## Topological Constraints on the Universal Approximation of Neural Networks

The title may seem like a contradiction given that there is such a thing as the Universal Approximation Theorem which simply states that a neural network with a single hidden layer of finite width(i.e finite number of neurons) can approximate any function on a compact set of $\mathbb{R}^{n}$ given that the activation function is non-constant,bounded and continuous.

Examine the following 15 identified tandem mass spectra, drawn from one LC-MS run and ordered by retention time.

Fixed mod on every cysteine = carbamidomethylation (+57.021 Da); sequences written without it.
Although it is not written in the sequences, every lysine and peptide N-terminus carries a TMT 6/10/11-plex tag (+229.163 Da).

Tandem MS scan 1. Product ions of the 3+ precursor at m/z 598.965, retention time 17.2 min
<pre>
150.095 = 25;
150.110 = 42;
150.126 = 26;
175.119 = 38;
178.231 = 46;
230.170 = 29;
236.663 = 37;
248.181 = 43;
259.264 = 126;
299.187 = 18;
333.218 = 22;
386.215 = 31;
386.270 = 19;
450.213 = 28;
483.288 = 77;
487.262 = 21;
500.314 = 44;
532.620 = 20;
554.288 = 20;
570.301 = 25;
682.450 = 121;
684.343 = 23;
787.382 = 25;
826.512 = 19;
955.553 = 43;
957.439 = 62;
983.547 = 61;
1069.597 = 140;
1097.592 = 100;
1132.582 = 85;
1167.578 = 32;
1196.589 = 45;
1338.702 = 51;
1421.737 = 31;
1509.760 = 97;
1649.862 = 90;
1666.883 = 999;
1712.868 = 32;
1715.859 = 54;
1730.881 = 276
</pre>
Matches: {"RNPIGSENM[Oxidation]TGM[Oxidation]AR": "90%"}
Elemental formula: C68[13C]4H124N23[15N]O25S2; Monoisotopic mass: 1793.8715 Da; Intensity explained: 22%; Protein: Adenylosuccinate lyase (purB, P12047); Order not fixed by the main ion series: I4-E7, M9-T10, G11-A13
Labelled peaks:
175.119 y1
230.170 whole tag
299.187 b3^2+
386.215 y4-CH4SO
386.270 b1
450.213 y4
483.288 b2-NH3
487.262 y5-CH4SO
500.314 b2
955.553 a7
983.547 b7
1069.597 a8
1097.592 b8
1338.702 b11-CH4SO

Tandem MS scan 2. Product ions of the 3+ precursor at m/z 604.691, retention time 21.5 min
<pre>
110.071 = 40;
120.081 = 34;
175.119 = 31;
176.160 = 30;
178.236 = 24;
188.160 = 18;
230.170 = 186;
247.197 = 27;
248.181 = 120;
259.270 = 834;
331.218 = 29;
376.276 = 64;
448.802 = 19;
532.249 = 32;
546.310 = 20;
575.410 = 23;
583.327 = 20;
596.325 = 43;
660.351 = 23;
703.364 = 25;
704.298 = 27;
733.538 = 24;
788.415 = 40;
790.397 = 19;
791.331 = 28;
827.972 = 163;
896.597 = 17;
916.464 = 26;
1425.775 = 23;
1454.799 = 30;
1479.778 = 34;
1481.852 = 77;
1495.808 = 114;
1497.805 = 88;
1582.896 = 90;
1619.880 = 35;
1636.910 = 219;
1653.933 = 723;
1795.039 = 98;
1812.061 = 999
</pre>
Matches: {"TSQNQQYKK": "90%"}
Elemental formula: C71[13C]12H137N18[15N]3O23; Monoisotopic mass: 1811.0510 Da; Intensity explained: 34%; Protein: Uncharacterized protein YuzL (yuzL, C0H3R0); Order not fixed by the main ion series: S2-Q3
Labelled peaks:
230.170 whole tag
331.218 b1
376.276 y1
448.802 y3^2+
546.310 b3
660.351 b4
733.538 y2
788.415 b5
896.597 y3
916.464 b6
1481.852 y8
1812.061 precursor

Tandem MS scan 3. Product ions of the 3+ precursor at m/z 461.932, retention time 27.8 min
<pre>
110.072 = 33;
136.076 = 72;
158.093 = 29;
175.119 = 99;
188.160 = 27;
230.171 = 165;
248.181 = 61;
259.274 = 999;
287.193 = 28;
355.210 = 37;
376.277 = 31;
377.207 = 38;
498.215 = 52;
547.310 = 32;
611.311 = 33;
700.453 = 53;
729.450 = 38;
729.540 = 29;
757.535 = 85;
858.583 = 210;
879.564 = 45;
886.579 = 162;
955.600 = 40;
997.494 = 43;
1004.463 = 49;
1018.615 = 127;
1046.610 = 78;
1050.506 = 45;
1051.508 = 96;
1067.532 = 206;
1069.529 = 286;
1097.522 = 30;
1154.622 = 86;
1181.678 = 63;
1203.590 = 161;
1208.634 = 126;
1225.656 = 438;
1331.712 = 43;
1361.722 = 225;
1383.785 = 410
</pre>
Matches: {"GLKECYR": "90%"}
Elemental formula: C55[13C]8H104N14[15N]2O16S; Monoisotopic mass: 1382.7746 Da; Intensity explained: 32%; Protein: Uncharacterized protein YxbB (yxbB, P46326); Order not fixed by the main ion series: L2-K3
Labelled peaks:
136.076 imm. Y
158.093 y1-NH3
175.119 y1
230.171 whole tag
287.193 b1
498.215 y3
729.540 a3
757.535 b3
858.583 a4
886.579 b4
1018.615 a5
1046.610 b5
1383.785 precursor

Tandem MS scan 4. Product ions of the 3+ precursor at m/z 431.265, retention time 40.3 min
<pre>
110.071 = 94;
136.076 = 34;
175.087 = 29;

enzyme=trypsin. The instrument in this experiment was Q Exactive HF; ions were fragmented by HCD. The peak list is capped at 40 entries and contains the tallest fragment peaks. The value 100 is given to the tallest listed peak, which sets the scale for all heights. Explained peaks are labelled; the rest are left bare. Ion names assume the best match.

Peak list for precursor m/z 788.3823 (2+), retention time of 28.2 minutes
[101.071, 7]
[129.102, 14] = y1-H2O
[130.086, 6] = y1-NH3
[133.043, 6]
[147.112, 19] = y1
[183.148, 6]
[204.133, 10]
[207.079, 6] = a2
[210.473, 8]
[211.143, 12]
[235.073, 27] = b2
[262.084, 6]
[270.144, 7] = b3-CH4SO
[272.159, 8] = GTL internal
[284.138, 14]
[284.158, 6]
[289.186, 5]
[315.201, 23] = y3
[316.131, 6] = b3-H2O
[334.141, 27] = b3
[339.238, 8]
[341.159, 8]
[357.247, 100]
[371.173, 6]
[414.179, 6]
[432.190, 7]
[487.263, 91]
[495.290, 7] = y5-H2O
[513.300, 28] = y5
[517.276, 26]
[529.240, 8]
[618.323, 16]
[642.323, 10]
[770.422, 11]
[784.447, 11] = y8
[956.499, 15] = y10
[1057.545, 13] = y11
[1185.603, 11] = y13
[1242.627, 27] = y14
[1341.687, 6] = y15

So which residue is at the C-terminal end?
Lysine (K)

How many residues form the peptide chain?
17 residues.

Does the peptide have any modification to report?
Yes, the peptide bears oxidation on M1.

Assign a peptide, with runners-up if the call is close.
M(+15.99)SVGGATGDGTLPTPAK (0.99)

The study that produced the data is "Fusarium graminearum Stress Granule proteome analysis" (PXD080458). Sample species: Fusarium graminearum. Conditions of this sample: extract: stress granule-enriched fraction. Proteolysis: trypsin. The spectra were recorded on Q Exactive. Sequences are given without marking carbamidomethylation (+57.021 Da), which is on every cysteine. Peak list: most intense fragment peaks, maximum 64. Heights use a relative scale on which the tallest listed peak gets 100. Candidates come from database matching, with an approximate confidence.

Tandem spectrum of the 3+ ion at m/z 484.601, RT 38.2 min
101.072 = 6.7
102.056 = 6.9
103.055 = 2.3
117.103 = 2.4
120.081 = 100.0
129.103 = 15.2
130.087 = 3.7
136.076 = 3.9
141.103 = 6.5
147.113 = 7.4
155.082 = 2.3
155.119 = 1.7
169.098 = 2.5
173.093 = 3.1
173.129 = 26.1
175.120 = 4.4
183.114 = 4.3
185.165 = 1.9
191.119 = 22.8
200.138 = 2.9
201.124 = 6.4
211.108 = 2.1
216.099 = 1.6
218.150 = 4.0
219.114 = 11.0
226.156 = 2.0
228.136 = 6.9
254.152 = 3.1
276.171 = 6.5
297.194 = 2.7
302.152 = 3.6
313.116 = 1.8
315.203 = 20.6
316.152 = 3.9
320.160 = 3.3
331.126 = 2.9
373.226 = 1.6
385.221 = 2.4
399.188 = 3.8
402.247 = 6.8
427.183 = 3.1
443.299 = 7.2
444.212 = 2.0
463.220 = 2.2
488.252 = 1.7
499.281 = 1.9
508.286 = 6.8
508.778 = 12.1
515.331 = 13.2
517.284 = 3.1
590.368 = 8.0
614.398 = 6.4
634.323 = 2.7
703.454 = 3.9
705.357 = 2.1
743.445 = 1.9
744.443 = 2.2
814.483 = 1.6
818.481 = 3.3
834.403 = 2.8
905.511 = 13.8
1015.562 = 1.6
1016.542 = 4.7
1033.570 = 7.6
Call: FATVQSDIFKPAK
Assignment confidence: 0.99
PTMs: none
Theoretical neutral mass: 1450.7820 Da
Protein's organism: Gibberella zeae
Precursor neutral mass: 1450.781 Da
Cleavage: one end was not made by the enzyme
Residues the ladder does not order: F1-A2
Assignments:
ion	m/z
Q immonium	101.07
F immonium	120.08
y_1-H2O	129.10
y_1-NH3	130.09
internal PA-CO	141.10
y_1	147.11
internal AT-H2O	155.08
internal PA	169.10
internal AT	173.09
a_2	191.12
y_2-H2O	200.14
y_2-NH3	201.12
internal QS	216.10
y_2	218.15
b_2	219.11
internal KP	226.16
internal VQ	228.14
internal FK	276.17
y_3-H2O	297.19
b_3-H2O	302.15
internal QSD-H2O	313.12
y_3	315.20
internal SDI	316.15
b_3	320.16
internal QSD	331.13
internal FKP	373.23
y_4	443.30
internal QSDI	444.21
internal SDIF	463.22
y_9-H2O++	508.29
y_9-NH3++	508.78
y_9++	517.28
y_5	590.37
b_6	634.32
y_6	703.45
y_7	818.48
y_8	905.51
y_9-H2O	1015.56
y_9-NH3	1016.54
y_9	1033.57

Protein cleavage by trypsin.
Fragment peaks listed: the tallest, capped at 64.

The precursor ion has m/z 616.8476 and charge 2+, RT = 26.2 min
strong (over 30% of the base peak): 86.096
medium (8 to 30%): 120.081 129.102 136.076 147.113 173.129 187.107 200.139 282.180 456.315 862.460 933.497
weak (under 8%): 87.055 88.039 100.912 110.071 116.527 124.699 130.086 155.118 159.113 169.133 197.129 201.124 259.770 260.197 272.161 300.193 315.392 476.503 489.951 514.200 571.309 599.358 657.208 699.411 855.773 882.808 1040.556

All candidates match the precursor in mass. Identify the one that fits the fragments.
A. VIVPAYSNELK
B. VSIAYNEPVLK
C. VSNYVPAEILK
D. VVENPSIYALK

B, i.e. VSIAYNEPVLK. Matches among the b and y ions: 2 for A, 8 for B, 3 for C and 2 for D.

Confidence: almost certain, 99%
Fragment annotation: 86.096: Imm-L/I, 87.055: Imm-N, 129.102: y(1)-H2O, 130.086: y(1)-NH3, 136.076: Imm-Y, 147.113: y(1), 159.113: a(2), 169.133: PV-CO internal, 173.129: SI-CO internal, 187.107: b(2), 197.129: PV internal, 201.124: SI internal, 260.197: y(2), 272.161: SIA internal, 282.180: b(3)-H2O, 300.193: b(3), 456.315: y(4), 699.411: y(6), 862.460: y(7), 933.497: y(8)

Needless to say, I haven’t found any kind of flaws in the existing proofs(see Kolmogrov or Cybenko). However, I thought of something a little simple and scoured the internet for an answer.

What if we allow an arbitrary number of hidden layers and bound the dimension of the hidden layers making them ‘Deep, Skinny Neural Networks’? Would that be a universal approximator?